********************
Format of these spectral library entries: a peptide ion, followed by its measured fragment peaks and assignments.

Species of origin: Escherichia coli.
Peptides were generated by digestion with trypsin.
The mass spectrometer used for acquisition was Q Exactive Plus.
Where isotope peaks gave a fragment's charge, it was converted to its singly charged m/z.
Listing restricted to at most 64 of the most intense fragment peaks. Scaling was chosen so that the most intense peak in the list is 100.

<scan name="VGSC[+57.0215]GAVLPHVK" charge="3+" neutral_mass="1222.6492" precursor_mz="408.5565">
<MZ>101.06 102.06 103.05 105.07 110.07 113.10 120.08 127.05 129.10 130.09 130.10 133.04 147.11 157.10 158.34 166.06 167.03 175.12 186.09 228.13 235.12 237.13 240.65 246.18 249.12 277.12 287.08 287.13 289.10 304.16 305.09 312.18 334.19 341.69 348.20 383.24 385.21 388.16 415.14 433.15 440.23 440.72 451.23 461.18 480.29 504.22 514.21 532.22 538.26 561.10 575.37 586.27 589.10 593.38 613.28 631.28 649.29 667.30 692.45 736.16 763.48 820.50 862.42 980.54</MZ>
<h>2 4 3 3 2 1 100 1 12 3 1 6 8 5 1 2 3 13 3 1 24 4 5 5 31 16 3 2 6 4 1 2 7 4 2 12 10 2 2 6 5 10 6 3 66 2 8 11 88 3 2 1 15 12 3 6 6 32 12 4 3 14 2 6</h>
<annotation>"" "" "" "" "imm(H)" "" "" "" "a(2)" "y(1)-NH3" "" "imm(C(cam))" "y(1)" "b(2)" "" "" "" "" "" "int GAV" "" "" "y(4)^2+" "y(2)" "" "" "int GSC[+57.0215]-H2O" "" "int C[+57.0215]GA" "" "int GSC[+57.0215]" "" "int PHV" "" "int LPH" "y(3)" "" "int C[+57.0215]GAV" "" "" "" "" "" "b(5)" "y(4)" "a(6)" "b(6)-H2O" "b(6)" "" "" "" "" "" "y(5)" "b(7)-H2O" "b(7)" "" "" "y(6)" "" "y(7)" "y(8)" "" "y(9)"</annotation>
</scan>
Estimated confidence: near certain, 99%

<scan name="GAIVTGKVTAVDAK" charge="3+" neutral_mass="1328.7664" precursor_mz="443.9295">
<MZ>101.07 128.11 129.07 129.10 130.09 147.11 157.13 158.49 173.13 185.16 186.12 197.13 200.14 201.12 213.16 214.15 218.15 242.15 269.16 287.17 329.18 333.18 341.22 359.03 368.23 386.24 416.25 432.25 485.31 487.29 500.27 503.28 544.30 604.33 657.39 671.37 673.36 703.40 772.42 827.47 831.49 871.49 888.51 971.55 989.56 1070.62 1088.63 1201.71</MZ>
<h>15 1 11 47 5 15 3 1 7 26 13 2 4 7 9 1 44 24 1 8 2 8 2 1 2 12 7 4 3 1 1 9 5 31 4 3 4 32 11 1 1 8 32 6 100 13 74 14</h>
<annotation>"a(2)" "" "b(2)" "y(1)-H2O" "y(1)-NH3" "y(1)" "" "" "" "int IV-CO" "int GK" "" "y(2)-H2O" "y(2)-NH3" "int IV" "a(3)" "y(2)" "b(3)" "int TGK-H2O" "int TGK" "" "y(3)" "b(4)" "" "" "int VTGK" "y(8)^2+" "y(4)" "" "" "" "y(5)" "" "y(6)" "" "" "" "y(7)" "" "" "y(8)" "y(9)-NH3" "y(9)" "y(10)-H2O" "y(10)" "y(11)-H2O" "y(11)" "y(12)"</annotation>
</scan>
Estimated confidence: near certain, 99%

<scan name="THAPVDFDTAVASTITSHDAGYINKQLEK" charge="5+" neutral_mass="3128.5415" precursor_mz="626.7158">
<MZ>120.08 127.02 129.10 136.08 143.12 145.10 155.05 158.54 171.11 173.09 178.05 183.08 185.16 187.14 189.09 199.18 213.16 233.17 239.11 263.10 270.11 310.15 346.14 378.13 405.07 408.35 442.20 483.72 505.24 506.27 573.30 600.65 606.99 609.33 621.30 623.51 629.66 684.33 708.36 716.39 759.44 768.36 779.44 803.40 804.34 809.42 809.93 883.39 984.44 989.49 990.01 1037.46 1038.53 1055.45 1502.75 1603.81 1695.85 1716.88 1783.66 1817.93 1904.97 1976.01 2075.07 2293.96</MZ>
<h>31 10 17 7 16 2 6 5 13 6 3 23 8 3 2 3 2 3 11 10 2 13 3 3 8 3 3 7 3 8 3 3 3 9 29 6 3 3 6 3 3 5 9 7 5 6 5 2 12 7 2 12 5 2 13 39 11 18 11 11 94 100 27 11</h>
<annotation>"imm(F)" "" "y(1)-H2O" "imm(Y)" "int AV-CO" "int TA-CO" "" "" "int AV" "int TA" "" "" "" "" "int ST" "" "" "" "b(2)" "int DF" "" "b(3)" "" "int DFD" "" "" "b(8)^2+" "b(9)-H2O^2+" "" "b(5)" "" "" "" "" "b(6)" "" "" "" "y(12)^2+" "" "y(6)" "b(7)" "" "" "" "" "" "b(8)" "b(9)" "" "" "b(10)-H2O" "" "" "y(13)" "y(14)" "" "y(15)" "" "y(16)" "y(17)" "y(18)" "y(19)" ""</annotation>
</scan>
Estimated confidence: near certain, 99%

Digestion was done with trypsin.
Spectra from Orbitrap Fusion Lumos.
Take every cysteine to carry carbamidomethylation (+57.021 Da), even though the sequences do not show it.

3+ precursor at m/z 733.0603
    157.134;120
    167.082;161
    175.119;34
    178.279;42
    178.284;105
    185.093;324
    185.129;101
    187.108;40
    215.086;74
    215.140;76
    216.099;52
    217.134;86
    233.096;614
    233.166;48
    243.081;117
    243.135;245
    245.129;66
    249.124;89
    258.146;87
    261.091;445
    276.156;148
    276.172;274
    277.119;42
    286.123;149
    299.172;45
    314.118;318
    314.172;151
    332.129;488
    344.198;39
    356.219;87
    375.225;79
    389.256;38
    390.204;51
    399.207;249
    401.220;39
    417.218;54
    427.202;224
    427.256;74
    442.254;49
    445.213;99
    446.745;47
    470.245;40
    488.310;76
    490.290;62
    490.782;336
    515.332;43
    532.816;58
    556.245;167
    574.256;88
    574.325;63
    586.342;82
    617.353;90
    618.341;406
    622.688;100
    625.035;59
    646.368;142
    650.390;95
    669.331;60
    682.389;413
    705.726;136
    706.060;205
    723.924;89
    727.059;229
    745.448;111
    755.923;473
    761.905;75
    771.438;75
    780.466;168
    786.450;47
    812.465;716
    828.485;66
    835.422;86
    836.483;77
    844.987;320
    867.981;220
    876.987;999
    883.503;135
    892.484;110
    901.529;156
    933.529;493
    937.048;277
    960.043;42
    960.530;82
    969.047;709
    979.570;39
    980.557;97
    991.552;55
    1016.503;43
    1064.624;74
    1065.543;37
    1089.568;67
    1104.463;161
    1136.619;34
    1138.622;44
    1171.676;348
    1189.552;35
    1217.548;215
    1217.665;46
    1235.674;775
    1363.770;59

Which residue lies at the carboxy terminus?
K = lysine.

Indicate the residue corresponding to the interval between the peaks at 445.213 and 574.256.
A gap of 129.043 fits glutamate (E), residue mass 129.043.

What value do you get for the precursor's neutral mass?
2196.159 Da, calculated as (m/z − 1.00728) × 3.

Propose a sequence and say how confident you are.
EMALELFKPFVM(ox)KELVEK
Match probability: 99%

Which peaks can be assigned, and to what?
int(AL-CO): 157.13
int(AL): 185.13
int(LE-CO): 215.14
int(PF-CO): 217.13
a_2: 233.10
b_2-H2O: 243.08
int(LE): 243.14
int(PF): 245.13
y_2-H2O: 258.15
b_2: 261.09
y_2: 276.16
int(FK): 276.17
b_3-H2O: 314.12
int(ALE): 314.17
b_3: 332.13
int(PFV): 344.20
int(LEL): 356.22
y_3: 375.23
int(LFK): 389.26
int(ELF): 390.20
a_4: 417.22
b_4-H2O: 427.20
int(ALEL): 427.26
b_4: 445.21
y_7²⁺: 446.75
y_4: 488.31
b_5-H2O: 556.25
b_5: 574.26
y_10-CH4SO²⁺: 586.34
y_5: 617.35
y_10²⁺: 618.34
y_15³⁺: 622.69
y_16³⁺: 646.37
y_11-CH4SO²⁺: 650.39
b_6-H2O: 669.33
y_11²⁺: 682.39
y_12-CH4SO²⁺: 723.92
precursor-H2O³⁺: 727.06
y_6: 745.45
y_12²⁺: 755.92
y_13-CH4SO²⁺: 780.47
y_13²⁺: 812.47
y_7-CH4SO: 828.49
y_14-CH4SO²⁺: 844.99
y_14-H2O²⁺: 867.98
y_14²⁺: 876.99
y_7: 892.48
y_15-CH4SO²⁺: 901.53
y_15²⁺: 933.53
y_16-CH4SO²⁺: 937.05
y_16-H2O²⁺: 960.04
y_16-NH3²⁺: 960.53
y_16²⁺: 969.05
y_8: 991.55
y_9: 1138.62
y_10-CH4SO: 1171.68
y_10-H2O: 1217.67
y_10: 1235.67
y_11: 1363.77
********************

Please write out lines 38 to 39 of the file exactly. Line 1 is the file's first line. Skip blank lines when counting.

    215.140;76
    216.099;52